We then tested whether the overexpression of full-length Rab6IP2 or of the Rab6BD would affect Rab6A and/or Rab6A′ function in transport.
The biosynthetic/secretory pathway was shown to be a target of Rab6 proteins: overexpression of the GTPase-deficient mutants of Rab6A and A′ resulted in a decrease of intracellular transport and release in the extracellular medium of the secreted form of alkaline phosphatase (SEAP) (12,22). No significant effect on release of SEAP in the extracellular medium was observed after overexpression of Rab6IP2B or of Rab6IP2 Rab6BD (data not shown). The maturation and intracellular transport of newly synthesized SEAP also remained unaffected; the morphology of the Golgi apparatus was unchanged (data not shown).
Rab6A′ was recently shown to be involved in the direct transport pathway connecting early/recycling endosomes to the TGN (13). As a transport marker for this pathway, we used the B subunit of the Shiga toxin bearing two sulfation sites (B-(Sulf)2) to monitor its arrival into the TGN. As shown by Figure 7, sulfate incorporation into B-(Sulf)2 was greatly reduced in cells overexpressing Rab6A′ T27N compared to cells transfected by the vector alone; interestingly, Rab6BD overexpression was also able to produce a similar effect but to a lesser extent. 61.1 ± 5.5% (n = 6) vs. 35 ± 10% (n = 7) B-(Sulf)2 sulfation was left in Rab6BD and Rab6A′ T27N-overexpressing cells, respectively. No significant change in B-(Sulf)2 sulfation was observed in cells overexpressing Rab6IP2A (Figure 7) or Rab6IP2B (not shown).
Here, we report the cloning and characterization of two novel proteins, Rab6IP2A and B, that specifically interact with Rab6. The two proteins differ in 144 amino acids and probably correspond to spliced variants of the same gene. In addition, the fact that several species were detected by Western blotting using affinity-purified antibody suggests either that other variants exist, or that Rab6IP2s are post-translationally modified.
No obvious homology was found between Rab6IP2s and the other Rab-interacting proteins identified thus far (3), illustrating the fact that Rab GTPases are able to interact with a wide variety of proteins. However, Rab6IP2s belong to the class of cytosolic Rab partners and effectors that can be recruited on membranes in a GTP-dependent manner. In mammalian cells, these factors include Rabaptin-5, p115 and RLIP, a recently characterized Rab7 effector (23–25). Rabaptin-5 is recruited on endosomal membranes by Rab5:GTP, and participates in the assembly of a multiprotein complex which includes EEA1 and phosphatidylinositol 3-kinase, and which promotes fusion of early endosomes (26,27). Rab1 was shown to mediate the recruitment of p115 into a cis-SNARE complex during the budding of COPII vesicles from the endoplasmic reticulum (24). Another example of a large cytosolic multiprotein complex interacting with a Rab GTPase (Sec4p) in a GTP-dependent manner is the exocyst, involved in the tethering of post-Golgi vesicles with the plasma membrane in S. cerevisiae (28). It is worth noting that Rab6IP2s, like for instance Rabaptin-5 and p115, exhibit a high content of α-helical secondary structure that may provide a backbone for the assembly of a multiprotein complex; this is also suggested by the gel filtration profile of endogenous Rab6IP2s in brain cytosol. However, no interaction in the yeast two-hybrid assay was found between Rab6IP2s and other Rab6-interacting proteins previously identified, including Rabkinesin-6, GAPCenA and Rab6IP1/ORF37 (data not shown), neither could any component of the Rab6IP2 complexes be identified so far by immunoprecipitation with the anti-Rab6BD antibodies (our unpublished results).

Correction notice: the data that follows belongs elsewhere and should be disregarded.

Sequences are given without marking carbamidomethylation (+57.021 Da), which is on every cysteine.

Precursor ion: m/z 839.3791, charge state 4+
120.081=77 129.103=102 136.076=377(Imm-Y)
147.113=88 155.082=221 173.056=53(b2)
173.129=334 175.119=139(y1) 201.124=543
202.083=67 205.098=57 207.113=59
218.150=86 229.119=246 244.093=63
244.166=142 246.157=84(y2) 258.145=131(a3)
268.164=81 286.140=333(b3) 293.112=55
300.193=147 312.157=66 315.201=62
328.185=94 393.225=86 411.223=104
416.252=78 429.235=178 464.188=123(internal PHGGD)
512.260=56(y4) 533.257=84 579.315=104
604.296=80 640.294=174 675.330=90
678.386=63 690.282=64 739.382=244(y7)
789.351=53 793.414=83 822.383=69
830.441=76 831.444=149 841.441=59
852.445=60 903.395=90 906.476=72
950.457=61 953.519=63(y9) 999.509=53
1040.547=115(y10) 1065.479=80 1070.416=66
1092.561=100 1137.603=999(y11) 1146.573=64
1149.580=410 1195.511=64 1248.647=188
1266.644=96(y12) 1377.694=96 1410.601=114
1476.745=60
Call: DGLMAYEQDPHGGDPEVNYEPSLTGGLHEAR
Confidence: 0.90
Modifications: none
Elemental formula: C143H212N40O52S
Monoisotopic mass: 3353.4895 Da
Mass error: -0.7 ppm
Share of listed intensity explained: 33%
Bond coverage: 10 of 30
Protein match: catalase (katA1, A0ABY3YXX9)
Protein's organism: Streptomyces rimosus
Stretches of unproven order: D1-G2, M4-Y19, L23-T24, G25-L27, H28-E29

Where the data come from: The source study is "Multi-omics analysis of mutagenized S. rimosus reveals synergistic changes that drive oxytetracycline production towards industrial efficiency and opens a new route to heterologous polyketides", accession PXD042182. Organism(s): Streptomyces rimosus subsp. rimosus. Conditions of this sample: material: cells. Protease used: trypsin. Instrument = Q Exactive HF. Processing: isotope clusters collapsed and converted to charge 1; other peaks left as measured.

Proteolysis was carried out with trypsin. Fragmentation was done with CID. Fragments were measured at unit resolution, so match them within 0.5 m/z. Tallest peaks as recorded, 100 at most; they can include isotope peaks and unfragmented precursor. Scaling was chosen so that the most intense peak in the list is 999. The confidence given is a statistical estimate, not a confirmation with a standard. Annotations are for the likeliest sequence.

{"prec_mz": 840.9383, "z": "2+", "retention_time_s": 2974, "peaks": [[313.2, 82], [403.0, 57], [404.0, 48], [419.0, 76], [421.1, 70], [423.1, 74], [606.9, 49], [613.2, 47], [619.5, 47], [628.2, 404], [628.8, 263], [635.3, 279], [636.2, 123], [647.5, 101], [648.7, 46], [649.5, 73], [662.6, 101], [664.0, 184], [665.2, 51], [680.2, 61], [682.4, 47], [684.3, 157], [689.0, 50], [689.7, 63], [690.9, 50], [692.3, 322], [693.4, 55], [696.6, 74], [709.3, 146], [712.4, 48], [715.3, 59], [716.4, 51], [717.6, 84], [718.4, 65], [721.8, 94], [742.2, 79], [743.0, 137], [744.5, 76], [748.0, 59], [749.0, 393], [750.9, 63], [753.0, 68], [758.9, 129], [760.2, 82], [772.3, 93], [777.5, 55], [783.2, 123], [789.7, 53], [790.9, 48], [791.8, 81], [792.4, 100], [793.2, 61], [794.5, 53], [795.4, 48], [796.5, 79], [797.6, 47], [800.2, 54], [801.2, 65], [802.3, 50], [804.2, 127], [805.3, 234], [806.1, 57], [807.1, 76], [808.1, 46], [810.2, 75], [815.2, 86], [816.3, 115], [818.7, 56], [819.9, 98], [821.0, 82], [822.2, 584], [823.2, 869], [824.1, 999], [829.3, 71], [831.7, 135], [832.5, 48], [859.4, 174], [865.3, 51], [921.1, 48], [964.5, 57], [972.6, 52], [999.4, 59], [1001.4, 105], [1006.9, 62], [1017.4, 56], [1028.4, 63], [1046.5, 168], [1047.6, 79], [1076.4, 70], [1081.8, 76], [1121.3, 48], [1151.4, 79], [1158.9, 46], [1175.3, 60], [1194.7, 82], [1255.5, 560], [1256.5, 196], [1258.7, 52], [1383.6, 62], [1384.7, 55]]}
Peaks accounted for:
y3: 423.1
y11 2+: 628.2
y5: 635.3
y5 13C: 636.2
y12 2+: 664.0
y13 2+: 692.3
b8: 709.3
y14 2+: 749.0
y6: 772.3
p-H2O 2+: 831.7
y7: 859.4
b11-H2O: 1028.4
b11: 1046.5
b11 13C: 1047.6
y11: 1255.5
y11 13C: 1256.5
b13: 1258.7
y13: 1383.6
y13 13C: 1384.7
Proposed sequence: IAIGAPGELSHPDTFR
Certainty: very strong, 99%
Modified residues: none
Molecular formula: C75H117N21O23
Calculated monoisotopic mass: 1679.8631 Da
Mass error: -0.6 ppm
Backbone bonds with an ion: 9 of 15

Rab6IP2 appears to interact better in vitro with Rab6A′ than with Rab6A. Moreover, overexpression of the Rab6IP2 Rab6-binding domain inhibits the Shiga toxin B subunit transport to the TGN, and not the intracellular transport of the secretory protein SEAP. Recent work suggests that Rab6A′ is involved in the regulation of endosome-to-TGN transport in HeLa cells (13). Altogether, this suggests that Rab6IP2 is involved in the endosome-to-TGN Rab6A′ regulated pathway. Rab6A′ appears to fulfill the same function as Ypt6p (the only copy of Rab6 expressed in S. cerevisiae). Ypt6p is thought to be required for fusion of endosomal/prevacuolar vesicles with the late Golgi apparatus (29), and would act by recruiting the Vps52/53/54 tethering complex (VFT, Vps Fifty Three complex) onto TGN membranes (30). This complex can directly bind the Golgi t-SNARE Tlg1p, which is also present on endosome-derived vesicles, and might promote SNARE pairing and fusion (31). Syntaxin 6 (the human homolog of Tlg1p) seems to be a component of the machinery involved in the Shiga toxin transport step between endosomes and TGN (13). However, the mechanism of action of Rab6A′ and its interaction partners, particularly Rab6IP2, in the retrograde pathway between endosomes and TGN awaits further studies. No obvious homology was found between Rab6IP2 and any component of the VFT complex, but it cannot be excluded that Rab6IP2-containing complexes themselves might trigger the same function as VFT. Another multiprotein complex, the retromer, was suggested to play a role of a vesicular coat in prevacuolar to Golgi transport in yeast (32). The study of interactions between the human counterparts of yeast proteins involved in the endosome-to-late Golgi pathway, together with the use of an in vitro assay, should help to elucidate the molecular machinery of this vesicular transport step.